My Love of Baseball – Part 3

When I was in elementary school, my Mom married a chap I called Fred Fred—because his name was alFRED FREDrick. (He never asked me to call him “Dad” or any other such nonsense.) But to his face I called him Mr. Davis—the entire time he lived in our house.

Fred Fred was an OK sort. But as I mentioned before when I first started blogging, there isn’t a kid in the world that would rather have a step-parent than the real one.

But there’s one area that Fred Fred outshined my parental units—he loved baseball.

He was an exec with a steel company, and as such, had access to season tickets to the L.A. Dodgers. The seats were located right behind the Dodgers’ dugout. (That was enough to let him live in our house!)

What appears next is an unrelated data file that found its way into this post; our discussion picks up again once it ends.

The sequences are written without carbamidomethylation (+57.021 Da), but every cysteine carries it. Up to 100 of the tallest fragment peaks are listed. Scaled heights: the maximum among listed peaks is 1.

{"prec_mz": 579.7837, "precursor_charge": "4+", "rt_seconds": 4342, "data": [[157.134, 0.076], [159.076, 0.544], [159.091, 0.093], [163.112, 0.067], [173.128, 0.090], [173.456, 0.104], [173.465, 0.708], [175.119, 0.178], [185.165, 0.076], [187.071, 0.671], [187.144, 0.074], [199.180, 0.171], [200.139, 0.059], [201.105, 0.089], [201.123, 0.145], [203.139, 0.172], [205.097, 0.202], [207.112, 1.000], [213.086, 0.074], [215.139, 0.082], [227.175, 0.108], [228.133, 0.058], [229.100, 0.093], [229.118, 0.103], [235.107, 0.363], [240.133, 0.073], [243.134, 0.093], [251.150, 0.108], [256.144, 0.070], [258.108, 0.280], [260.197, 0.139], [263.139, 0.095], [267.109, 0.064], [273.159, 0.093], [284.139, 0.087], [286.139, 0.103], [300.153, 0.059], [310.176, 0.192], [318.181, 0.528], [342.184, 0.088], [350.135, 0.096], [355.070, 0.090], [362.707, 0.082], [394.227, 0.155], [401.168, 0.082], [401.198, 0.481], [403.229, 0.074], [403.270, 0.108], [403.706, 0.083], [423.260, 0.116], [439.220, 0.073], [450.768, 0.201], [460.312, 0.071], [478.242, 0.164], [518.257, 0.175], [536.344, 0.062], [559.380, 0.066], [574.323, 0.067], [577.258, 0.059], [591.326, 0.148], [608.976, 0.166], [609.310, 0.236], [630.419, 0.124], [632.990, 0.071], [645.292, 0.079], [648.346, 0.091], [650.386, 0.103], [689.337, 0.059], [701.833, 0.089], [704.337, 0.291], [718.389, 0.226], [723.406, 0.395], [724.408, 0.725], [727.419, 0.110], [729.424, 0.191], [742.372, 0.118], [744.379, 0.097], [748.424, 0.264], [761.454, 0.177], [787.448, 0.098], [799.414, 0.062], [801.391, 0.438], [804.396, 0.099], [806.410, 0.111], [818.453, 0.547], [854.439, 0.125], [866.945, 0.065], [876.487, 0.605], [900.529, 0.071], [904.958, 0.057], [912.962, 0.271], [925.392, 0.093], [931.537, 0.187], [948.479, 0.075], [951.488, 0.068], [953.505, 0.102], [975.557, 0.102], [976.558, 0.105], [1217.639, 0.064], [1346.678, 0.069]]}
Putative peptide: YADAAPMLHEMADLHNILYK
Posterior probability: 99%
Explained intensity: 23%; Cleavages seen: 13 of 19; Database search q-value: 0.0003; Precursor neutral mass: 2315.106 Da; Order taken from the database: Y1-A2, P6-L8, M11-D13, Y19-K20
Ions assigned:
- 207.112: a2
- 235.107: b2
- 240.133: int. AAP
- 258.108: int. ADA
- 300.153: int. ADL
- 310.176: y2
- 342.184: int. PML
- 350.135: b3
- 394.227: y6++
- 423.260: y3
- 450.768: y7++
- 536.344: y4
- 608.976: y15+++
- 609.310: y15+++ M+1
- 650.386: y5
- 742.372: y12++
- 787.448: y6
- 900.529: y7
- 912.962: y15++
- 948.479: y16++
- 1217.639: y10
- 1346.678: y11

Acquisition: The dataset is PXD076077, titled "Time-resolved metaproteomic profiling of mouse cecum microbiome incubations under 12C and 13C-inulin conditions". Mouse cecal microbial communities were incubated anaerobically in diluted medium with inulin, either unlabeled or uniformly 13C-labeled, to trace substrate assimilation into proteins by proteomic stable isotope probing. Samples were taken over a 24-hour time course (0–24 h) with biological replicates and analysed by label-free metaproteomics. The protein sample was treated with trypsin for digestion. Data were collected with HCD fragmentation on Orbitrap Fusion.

Dodger Stadium -- Chavez Ravine.

I loved going to the ballpark. Back then we called it Chavez Ravine. (The Beatles played there!) I loved the ride in Fred Fred‘s Cadillac to a destination that seemed so far far away (Orange County to LA). I loved the food, especially the Cracker Jacks, as under ordinary circumstances I was not allowed to have them (the sugar thing).

My Mom never wanted to go to the games so Fred Fred was stuck with me! (Even on a school night!)

One time Fred Fred bought me a Dodgers hat. It was not a baseball cap. It was a blue alpine hat—with a giant feather on the side and Los Angeles Dodgers embroidered on it.

Felt alpine hats -- more for the "Sound of Music" than a baseball game.